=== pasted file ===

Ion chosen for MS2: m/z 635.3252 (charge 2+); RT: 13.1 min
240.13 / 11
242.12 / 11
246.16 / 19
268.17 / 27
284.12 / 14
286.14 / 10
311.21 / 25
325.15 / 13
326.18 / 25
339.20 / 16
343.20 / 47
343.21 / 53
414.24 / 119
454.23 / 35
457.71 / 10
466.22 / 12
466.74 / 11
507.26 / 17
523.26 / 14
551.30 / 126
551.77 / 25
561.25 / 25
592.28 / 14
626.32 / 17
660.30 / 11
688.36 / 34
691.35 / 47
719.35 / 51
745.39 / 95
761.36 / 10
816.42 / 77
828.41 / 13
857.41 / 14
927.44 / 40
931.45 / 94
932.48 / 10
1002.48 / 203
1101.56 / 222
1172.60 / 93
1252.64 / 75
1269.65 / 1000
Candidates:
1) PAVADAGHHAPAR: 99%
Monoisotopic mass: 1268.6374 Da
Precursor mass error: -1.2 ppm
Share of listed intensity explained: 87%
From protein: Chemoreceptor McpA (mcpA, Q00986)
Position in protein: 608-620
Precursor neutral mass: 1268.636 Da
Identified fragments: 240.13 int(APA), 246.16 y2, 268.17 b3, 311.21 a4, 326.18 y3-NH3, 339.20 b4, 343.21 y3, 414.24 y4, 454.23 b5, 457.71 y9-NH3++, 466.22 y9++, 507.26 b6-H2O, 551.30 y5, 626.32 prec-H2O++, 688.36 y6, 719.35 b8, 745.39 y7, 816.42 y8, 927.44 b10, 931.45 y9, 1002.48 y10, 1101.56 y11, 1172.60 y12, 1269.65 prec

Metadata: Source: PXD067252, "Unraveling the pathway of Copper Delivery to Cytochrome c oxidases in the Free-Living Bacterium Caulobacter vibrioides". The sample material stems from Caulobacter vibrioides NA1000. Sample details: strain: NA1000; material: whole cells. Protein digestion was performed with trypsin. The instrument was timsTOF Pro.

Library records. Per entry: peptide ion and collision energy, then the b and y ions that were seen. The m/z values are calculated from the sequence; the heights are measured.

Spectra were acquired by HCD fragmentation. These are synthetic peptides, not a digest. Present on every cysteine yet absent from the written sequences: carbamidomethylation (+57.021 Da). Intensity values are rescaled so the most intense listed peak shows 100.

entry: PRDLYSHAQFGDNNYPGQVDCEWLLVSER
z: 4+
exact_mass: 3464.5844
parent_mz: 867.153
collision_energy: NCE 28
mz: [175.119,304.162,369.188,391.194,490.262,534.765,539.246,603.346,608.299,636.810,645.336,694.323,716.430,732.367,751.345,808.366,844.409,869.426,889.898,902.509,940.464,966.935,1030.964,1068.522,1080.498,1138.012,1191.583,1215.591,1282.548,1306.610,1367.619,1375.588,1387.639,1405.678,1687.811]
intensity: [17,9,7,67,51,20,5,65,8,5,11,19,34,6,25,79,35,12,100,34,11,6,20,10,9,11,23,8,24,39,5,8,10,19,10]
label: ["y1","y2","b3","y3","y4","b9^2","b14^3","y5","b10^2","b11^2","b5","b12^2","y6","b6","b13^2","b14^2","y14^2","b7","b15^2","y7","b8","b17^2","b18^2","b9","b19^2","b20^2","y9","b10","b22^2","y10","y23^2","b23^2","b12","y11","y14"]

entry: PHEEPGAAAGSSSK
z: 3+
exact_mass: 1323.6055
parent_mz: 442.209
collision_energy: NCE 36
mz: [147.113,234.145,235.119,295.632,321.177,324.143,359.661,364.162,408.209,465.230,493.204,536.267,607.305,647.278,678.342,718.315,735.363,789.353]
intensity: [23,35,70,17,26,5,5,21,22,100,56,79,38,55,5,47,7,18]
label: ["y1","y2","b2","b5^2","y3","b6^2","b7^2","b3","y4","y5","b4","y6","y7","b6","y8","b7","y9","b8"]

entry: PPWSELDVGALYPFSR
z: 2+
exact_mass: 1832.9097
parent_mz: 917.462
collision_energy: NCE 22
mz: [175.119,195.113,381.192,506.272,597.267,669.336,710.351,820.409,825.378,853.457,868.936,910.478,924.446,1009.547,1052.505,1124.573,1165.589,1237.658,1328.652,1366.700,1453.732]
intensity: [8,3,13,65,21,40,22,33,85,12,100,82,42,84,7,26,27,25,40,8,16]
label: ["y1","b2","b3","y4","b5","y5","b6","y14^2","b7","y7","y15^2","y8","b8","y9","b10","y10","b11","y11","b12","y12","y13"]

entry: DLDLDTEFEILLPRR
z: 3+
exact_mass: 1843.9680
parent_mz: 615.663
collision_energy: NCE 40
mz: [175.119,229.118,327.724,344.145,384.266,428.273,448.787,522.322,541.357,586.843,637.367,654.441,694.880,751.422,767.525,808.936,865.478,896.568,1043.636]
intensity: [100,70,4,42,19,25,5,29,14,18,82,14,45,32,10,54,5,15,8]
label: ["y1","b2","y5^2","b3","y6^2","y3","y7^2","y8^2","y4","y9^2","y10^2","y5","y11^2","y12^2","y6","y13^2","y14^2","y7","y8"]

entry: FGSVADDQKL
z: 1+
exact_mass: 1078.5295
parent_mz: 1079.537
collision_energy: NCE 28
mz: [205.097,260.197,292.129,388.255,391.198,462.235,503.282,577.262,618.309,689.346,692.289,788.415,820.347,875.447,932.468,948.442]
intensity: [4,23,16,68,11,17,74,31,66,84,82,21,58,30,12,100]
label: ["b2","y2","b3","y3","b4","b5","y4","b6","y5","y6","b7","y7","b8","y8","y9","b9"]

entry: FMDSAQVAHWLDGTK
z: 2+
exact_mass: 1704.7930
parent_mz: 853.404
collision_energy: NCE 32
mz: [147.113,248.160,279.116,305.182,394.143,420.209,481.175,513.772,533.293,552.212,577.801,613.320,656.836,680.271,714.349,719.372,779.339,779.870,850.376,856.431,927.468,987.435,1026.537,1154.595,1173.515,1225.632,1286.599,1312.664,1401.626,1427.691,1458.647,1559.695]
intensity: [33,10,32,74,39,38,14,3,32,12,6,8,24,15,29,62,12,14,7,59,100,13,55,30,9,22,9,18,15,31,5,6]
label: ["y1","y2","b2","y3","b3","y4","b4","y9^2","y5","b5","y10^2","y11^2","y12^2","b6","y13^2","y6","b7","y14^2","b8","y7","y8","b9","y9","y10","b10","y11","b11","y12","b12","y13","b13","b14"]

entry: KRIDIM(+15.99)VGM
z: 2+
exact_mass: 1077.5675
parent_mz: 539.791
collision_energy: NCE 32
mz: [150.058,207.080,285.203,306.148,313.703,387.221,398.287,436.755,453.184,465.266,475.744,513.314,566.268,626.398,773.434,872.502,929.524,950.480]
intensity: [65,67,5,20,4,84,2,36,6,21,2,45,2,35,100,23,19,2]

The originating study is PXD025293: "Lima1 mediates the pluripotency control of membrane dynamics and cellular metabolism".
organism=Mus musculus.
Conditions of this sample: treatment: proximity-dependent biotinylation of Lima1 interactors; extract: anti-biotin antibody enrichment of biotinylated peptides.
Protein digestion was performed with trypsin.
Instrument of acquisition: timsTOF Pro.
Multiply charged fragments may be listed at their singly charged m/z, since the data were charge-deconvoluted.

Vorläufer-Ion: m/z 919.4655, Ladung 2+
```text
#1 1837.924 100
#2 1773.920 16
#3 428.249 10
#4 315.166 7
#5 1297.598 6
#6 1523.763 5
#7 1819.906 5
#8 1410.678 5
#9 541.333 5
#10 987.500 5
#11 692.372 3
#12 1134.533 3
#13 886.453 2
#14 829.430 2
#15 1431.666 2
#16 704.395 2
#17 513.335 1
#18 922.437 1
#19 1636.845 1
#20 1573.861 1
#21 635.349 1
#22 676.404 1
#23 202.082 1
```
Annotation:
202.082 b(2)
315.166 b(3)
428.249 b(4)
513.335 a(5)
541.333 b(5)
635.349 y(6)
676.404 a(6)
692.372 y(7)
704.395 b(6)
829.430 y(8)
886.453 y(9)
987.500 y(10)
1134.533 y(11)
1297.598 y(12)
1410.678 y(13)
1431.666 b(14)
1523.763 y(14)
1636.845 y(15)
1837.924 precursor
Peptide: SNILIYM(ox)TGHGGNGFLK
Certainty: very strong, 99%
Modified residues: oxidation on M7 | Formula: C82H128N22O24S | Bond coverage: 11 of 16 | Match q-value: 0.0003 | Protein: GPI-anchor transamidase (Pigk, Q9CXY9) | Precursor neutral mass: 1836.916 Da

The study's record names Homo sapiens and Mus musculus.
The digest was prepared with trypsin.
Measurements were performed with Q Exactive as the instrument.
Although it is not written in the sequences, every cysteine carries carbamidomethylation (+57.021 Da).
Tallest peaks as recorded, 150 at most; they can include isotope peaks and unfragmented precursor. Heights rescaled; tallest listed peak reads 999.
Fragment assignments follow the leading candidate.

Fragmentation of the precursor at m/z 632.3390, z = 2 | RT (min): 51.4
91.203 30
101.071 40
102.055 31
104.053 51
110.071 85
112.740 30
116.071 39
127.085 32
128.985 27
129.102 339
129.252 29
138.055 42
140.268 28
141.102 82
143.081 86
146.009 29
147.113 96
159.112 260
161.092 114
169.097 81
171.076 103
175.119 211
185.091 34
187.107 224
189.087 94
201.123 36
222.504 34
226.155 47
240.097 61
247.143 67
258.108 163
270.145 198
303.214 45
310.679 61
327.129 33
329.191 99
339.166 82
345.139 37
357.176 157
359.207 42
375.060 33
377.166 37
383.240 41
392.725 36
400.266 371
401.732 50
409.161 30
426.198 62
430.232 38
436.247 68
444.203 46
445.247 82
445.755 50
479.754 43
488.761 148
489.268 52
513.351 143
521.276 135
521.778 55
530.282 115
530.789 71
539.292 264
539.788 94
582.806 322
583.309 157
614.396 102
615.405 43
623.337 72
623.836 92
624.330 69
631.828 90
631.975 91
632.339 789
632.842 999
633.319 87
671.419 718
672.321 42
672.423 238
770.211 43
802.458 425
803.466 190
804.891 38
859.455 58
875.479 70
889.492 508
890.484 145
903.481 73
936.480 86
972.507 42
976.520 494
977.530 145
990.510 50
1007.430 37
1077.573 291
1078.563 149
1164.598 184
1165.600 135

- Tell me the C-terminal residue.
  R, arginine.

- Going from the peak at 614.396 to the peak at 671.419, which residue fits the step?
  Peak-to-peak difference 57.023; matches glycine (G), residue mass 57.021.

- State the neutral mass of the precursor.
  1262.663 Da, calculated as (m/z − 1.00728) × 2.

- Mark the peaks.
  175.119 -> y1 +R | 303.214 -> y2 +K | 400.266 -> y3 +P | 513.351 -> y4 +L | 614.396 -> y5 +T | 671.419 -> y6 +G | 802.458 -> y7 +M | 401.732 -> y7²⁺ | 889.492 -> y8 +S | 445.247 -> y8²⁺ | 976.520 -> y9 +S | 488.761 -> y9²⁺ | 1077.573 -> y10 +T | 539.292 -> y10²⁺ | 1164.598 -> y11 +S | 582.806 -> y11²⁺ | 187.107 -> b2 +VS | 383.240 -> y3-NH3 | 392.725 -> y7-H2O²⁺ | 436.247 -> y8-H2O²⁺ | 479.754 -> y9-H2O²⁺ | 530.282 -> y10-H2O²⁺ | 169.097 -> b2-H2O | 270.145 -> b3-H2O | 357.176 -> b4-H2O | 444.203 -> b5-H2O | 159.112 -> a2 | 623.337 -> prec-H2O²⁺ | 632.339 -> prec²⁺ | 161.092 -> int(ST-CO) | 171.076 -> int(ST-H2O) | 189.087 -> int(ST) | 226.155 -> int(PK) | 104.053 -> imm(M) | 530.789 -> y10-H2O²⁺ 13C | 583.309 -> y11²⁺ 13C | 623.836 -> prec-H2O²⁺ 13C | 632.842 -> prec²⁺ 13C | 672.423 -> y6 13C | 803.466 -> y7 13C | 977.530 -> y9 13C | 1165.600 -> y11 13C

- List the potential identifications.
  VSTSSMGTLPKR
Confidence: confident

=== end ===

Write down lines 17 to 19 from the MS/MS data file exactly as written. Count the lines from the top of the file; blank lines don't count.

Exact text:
466.22 / 12
466.74 / 11
507.26 / 17